After much deliberation, delight in reading the entries, and thanks to the many who submitted, we are thrilled to announce the winner and runners up of the Chatterton250 Ode and Elegy Contest, held jointly by the K-SAA and the Thomas Chatterton Society as part of the celebration of the 250th anniversary of Chatterton’s death. While the commemorative event at Keats House, Hampstead has unfortunately been postponed, we are nevertheless excited to share these poems as a way of continuing the legacy of Chatterton’s life and writing as we wait for a time when we can meet in person again. As we approach the date of the anniversary—August 24th—we hope our readers will take a moment to mark the anniversary, whether by reading these and other poems to Chatterton, reading some of Chatterton’s own work, or perhaps—even though the contest is over—writing an elegy or ode of your own.
The first place winner, as selected by judges Prof. Nick Groom, Dr. Daniel Cook, Eleanor Bryan, and Carly Yingst, is “Ode to Chatterton,” by Amy Hill. The two runners up are Karin Murray-Bergquist’s “Elegy” and Alec Siantonas’s “Ode on Lost Renown.” The three poems are included below.
“Ode to Chatterton,” by Amy Hill
Youth is a gift not wasted on the young
In truth, it was by cruel poverty that you were undone.
What one muse bestowed so goodly and graciously,
Did daughters Nyx cut and draw back as bloodthirsty and rapaciously
As the encroaching dawn pursues the sweet dusk
When you took your last breath, like petals falling to dust.
Weaving and casting a perfect and enchanting spell
Your death did inspire so many to dwell
On the sweet flowering of your, short life.
And, pay homage with tears and aching sighs
Still now softly whispering heartfelt fears
Hushed tones and hope of whimsical romance for 250 years.
Have lasted on that precious page,
Enduring on through the raptures of age.
Your pretty perfect poesy lived and still survives
Keats, Shelley, Wordsworth and Coleridge did thrive
On the immense inspiration your lines did provide.
To think if you had lived, what heights you could have climbed
Now your spirit is immortalised in verse, never again confined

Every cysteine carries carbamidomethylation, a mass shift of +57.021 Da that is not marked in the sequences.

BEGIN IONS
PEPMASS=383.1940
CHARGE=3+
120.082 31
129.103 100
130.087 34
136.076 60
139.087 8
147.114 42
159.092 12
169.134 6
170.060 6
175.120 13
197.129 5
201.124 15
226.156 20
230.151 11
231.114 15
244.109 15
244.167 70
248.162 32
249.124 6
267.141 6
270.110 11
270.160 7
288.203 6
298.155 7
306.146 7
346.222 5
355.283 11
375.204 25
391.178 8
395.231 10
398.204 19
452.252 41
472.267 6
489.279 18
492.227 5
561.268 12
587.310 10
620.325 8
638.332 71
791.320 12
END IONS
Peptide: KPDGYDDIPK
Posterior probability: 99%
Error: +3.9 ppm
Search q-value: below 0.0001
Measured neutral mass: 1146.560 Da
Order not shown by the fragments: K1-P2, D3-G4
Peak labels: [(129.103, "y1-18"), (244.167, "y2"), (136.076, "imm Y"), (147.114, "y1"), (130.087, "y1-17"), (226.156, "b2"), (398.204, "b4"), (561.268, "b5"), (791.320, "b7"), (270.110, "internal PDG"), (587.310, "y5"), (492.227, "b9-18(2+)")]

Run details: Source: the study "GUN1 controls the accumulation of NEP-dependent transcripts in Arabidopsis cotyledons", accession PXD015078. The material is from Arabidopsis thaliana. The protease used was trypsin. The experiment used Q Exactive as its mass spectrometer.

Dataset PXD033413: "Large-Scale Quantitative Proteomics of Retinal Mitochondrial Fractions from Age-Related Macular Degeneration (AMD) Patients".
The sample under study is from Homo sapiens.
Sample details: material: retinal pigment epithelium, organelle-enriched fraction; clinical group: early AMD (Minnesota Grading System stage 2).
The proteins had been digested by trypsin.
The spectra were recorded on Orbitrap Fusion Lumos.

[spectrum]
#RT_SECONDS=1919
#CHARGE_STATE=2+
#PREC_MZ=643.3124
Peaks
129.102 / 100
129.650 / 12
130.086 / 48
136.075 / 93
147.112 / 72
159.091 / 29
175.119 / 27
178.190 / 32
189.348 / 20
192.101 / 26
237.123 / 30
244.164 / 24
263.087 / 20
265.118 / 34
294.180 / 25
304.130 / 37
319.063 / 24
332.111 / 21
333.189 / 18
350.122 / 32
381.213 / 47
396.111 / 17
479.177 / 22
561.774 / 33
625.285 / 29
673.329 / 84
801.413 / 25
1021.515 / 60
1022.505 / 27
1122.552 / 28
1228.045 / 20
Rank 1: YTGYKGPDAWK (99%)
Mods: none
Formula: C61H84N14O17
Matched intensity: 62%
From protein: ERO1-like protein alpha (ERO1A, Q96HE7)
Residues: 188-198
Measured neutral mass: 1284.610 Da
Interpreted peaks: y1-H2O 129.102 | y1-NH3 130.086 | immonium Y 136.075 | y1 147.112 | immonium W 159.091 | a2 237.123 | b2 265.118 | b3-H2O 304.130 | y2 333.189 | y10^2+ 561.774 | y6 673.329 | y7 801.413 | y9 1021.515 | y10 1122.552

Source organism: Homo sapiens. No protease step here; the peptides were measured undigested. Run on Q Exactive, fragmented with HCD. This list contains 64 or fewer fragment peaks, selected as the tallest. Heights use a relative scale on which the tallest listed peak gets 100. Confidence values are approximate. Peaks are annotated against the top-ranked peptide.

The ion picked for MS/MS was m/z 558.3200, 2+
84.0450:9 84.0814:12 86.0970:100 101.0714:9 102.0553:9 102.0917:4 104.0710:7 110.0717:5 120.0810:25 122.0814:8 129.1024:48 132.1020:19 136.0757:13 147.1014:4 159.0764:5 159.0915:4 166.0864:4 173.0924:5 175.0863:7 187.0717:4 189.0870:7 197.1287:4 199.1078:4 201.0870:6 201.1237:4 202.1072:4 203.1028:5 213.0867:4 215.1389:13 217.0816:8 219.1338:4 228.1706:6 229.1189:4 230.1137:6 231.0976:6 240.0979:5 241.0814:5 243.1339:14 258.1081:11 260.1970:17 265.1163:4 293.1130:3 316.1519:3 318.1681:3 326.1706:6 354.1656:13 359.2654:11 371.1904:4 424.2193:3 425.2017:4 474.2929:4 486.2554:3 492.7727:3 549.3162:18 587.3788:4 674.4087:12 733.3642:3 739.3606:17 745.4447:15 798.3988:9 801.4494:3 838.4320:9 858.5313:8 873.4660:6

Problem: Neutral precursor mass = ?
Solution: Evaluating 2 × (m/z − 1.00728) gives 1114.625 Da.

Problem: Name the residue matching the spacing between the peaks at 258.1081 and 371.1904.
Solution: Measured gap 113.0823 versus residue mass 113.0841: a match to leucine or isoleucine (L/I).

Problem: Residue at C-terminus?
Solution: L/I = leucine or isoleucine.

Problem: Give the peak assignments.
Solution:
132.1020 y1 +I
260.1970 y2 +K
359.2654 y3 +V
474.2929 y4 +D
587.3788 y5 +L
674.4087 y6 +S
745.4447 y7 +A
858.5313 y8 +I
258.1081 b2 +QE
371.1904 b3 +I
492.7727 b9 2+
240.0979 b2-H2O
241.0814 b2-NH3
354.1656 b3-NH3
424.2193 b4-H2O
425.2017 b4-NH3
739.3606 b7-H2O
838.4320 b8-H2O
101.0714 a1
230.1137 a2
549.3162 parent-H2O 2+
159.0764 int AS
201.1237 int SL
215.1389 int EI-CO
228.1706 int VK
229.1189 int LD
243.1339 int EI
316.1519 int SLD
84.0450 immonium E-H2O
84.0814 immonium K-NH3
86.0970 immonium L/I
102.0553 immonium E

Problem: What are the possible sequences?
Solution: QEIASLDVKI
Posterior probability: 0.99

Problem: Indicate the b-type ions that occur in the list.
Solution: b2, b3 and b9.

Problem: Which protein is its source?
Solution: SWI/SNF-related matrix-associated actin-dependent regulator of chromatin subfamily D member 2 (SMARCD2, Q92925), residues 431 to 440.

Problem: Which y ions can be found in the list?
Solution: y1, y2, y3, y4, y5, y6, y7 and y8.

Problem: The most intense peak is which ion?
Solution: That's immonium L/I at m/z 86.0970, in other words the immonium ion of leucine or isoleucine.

In a mere and measly twenty lines.
“Elegy,” by Karin Murray-Bergquist
Whatever words were yours, whatever wealth
Of beauty yet unknown
Now haunts, in silence robbed of life and health
An attic room alone —
I do not love the cruelty of that end,
Nor grudge your fame, bequeathed
By generations since, who strove to lend
A poet’s glory — wreathed
In deathly laurels, life still stubborn growing,
Despite the shadow’s reach —
But lend my hapless praise, through ages flowing
Across that ragged breach:
The grief engulfed by distance, blurred by years,
And envy, bittersweet —
That youth and striving genius, hope and tears
Could in one person meet.
“Ode On Lost Renown,” by Alec Siantonas
O sing to me a lay of lost renown
Melpomene, who art, muse, yet as young
As when bright Sappho her bold self did drown
And so became the lyric she had sung.
Sing well what leaflets crowned so dear a head,
Most melancholy minstrel, sing his name
Who sought among the poets his own place –
Gone to his death-bed
Before thy sisterhood secured his fame:
Sweet Chatterton, whom time could not deface.
Alas, the fairest flowret of the plain
In whose buds what incense might have been:
Still shining from the early April rain,
He faded ere the flush of May was seen.
Pure prodigy! So shall we now enjoy
The image of his ardour spent, and is
Not poetry made perfect in his death?
No: he died a boy.
For lost renown I weep, that would be his
Had he but loved and sung another breath.